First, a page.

The neighbourhood cats were taking an unusual interest in our garden.
We’re not a cat family but I like them when I meet them and they were quite welcome to call. And Inka has never shown the least animosity towards cats, so the visitors were quite safe.
It was the Doyenne who noticed the swallow’s nest lying on the ground where it had fallen from under the eaves of the gable.
It wasn’t so many weeks ago that I mentioned that an earlier nest had suffered a similar fate and I hoped it wouldn’t happen a second time.
In the quiet of the evening I’d heard chicks chattering amongst themselves inside the nest but don’t know whether they were fledged and able to fly.
If they were too young to have left the nest I suppose the cats got them.
What was interesting was what followed. To begin with a pair of swallows – the parents I presume – were flying into the space where the nest had been, twittering pitiably as they looked for their lost chicks.
A pair of house martins joined them and it began to look as though the martins were claiming the site for themselves.
Swallows’ perseverance might pay off
The birds sorted matters out in their own way and the swallows began building a new nest.
It seems a pair can gather more than 1,000 mud pellets and build a nest in one to two weeks.
With the continued good weather we’ve been enjoying my pair may be having difficulty finding muddy pools for their mud pellets.
Progress has seemed slow but each evening when I take Inka out last thing a swallow has been roosting where the old nest was.
They return here from their winter quarters in Southern Africa at the end of March to early April and lay from May to August, commonly laying two clutches and sometimes three.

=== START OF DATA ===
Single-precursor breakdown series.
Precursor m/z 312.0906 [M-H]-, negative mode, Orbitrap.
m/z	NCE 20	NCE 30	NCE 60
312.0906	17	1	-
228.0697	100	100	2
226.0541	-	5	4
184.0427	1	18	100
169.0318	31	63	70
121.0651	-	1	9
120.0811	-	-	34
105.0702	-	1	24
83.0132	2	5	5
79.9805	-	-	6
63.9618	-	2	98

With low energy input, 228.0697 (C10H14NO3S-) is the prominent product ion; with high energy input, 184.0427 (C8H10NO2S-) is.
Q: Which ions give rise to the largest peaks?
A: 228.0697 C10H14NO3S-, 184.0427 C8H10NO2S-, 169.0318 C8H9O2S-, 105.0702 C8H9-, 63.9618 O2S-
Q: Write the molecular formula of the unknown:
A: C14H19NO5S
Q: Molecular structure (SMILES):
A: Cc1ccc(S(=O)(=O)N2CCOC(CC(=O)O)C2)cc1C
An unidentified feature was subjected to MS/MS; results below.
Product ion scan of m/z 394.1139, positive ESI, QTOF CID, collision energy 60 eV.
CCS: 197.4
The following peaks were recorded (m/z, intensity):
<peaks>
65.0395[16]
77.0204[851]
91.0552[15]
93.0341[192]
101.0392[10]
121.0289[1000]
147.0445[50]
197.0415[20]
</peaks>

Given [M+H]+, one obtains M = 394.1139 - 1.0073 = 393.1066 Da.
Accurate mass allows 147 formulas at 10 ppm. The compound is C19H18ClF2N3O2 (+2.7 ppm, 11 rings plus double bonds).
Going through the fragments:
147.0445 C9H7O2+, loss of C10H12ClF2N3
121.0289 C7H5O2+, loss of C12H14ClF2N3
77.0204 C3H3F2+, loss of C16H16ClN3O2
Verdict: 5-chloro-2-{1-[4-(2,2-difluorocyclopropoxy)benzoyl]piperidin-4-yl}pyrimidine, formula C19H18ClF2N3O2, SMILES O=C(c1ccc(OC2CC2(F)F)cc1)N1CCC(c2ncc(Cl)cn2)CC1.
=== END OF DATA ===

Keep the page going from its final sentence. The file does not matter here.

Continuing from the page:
One year we had a pair in our garage that were still fledging two chicks in October.
So there’s certainly time for this pair to rebuild their nest, to incubate and hatch another clutch, and fledge their chicks in time to set off on the 6,000 mile journey to overwinter in Africa.
Savouring the sun in glorious Glenesk
Seeing the sun glinting on the flanks of The Wirren guarding the entrance to Glenesk was all I needed to bundle Inka into the car and drive up the glen.
Glenesk is the most easterly of the Glens of Angus, stretching into the hinterland almost to neighbouring Royal Deeside.
I’ll admit to being biased, having known it all my life, but you’ll never persuade me it’s not the loveliest glen of them all.
Driving through Tarfside, the village at the head of the glen, I crossed the Water of Tarf and parked beside St Drostan’s Episcopal church.
The track heading off up the Hill of Rowan is the Whisky Road down which, in the eighteenth century, illicit whisky was brought on pack ponies from Deeside and even Moray to satisfy the demand of the Lowland drouth.
It’s an easy walk up the Hill of Rowan and a breeze coming from the south-east kept me cool.
The mood and character of the hills changed continually as the shadows of the clouds were chased across the brae faces.
Best is yet to come
The bell heather isn’t at its best yet – give it another month and it will be spectacular.
Several large bumbees sped past like the RAF Hercules transport planes that used to fly up the glen on training flights.
Half a mile up the track, on the left, you’ll see a crudely carved Cross Stone, almost certainly Pictish and around 1,500 years old.
St Drostan (560-630, or thereabouts) trained as a monk on Iona with St Columba. He became a hermit in Glenesk where he is said to have performed many miracles.
Could the Cross Stone be the earliest example of a finger post telling supplicants, seeking the good saint’s intervention, that they had nearly reached him?
The current building is the fourth Episcopal church to be built in Glenesk.
Religious tolerance was a fragile concept in those days and the Presbyterians burned it down
The original church dedicated to St Drostan was built at the foot of the Hill of Rowan, on the north side of the Whisky Road, in 1717.
Religious tolerance was a fragile concept in those days and the Presbyterians burned it down in 1746.
The remains of the original chapel are now almost entirely hidden in deep heather.
It was tiny – large enough for the altar and the celebrant and a handful of worshippers inside, with the majority of the congregation gathering outside.
Savouring the peace
Then it was time to head for home.
Inka had had the freedom of the hill and I had peace and escape from the tyranny of the mobile phone.
A word of caution before I close – if you walk up there with a dog, take a lead or keep your dog strictly at heel whenever you meet sheep.